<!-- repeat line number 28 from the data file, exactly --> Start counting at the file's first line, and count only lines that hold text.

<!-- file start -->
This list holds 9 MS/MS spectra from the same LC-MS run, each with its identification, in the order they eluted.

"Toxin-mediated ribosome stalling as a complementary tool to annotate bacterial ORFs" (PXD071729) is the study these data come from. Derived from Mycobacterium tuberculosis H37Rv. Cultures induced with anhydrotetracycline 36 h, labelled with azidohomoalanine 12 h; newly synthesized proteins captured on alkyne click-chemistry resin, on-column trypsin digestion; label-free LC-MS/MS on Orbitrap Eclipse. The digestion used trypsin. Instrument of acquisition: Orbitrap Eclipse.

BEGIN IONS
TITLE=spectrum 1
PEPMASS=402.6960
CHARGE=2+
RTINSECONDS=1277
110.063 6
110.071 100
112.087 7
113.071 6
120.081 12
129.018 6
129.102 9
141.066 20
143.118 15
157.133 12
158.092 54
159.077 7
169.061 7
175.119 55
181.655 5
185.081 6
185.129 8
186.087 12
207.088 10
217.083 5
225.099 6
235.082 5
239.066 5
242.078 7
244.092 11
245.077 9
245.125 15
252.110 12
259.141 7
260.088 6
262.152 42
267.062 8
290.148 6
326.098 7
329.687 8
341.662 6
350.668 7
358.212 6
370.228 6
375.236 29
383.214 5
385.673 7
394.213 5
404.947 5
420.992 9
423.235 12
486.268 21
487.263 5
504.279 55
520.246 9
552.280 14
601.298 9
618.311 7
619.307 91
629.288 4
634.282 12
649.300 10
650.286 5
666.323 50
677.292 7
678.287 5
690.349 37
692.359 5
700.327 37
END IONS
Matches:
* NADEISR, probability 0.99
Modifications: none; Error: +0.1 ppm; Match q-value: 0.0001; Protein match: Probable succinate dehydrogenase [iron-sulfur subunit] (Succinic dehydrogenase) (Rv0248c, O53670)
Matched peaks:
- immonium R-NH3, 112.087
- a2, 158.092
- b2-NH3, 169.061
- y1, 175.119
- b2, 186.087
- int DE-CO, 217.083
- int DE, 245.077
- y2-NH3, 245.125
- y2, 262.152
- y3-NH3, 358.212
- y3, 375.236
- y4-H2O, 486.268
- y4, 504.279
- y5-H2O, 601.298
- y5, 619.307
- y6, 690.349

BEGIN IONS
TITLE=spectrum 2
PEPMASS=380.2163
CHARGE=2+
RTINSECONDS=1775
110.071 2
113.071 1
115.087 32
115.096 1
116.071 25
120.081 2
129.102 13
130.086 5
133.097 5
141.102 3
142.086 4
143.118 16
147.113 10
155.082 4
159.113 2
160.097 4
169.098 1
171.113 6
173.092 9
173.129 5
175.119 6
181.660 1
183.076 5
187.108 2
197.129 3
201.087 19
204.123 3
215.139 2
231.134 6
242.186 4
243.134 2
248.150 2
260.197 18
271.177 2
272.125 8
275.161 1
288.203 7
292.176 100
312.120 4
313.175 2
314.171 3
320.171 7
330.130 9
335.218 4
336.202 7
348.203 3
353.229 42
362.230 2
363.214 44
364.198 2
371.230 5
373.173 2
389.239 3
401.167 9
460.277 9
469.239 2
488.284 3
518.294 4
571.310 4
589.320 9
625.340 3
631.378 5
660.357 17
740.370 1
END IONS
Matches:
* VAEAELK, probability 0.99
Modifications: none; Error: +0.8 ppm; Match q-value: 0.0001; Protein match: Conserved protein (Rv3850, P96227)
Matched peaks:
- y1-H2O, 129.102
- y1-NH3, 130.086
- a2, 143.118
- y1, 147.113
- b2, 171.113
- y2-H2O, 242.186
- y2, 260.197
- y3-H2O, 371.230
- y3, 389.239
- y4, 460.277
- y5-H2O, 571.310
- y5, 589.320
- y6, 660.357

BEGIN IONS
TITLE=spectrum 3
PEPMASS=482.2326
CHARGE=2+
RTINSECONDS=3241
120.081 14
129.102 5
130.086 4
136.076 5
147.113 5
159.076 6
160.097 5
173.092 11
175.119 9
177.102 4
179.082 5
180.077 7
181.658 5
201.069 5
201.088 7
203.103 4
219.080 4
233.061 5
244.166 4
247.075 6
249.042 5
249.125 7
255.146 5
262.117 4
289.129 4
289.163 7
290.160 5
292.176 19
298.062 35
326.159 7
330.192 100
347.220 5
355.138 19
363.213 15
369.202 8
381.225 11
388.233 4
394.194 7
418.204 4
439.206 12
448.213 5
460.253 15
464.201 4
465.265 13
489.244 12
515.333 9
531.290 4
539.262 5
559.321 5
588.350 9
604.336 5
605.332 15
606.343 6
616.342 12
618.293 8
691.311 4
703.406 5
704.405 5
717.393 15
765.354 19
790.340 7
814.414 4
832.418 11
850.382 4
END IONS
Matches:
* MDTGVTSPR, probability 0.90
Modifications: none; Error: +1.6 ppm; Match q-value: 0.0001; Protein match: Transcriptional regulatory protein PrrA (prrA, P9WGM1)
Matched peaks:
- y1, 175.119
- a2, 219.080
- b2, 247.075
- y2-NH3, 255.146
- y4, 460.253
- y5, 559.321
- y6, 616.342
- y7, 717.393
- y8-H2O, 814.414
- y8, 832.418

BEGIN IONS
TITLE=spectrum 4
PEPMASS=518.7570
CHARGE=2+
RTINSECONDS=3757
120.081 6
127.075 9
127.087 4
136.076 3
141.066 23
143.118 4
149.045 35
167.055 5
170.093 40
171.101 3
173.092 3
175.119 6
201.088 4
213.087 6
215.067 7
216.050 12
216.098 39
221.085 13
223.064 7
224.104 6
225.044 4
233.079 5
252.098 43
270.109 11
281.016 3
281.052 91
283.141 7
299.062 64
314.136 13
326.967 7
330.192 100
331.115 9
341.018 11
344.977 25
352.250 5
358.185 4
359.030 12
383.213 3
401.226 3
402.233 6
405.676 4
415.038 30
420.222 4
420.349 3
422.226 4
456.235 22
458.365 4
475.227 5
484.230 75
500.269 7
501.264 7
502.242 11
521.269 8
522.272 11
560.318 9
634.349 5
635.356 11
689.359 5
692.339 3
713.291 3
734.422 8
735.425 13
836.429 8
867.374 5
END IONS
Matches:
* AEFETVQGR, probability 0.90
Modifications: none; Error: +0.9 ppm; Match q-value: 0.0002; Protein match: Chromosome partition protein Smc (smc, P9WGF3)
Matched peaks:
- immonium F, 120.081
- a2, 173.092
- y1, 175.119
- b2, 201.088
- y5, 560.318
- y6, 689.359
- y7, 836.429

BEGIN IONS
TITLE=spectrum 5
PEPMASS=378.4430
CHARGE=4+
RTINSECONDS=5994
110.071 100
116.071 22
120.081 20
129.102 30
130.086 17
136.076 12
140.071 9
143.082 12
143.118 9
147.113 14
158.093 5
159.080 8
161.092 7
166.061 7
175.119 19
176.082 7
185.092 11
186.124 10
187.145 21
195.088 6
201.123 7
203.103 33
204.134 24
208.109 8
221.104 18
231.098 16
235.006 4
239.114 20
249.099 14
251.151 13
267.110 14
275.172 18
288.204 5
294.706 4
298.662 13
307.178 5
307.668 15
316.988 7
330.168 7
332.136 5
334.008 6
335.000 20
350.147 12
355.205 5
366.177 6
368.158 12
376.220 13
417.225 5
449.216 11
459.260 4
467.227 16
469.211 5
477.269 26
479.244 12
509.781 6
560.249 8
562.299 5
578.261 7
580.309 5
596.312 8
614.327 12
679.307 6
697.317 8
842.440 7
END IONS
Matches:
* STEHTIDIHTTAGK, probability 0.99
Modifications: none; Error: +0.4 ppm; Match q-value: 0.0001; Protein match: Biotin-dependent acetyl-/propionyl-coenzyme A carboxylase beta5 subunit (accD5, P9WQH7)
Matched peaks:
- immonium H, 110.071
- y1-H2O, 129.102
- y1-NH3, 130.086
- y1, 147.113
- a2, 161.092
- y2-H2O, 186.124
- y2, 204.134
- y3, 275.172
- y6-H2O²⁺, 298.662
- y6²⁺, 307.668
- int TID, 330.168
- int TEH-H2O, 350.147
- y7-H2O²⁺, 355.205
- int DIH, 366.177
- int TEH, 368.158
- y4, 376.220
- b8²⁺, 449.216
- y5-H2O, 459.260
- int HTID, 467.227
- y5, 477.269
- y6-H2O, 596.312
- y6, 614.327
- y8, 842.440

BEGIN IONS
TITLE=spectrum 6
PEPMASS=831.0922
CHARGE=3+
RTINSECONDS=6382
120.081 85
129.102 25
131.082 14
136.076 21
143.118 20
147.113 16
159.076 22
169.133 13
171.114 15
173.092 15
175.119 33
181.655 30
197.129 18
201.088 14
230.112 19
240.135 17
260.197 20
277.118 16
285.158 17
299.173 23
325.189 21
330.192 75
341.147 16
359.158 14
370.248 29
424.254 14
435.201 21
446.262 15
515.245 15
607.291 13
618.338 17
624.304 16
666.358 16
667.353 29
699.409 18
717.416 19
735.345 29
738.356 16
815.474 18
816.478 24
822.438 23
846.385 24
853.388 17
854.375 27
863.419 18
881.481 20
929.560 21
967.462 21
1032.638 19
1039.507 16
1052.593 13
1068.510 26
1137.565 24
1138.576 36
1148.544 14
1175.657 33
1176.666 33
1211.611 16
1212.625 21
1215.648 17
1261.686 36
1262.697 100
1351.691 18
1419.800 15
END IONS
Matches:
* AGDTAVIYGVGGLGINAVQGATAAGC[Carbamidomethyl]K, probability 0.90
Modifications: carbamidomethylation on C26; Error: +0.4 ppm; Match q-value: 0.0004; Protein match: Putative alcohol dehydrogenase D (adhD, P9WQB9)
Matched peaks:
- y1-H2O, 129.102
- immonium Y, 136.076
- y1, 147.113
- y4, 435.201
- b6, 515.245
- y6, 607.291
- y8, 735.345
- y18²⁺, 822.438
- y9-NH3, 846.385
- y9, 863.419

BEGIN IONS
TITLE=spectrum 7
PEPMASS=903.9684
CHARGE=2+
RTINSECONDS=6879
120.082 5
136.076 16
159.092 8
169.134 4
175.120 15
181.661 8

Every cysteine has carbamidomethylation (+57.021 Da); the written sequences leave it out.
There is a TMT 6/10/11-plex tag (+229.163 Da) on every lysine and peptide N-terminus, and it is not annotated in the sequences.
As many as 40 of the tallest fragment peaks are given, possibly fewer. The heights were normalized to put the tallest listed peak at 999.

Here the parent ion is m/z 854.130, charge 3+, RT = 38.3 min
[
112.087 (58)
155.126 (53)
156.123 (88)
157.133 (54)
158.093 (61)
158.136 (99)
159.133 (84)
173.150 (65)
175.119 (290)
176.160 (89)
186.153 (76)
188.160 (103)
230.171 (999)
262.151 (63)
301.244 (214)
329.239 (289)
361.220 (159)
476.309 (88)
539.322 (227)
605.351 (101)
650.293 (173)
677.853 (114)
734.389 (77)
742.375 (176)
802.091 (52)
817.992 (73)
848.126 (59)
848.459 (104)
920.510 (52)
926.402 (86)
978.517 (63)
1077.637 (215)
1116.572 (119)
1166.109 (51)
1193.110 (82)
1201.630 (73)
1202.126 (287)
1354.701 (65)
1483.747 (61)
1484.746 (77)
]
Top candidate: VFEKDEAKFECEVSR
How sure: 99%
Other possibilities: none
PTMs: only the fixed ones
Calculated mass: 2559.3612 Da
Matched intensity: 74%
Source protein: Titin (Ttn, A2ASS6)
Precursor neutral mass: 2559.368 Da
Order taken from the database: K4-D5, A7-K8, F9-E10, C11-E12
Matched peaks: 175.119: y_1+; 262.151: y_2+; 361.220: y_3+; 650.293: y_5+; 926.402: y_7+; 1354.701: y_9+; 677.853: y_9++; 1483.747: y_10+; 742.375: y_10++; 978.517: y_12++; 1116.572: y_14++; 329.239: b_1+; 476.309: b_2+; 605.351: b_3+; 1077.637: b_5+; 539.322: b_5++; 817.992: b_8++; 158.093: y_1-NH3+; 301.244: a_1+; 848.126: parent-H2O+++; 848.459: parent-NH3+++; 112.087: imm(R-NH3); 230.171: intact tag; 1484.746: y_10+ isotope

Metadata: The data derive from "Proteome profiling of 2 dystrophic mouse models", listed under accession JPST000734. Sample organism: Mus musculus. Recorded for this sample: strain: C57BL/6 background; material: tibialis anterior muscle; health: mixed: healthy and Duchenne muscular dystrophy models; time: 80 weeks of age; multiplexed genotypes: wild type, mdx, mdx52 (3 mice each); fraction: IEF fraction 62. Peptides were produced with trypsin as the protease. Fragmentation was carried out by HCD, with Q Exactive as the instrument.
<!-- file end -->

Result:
225.099 6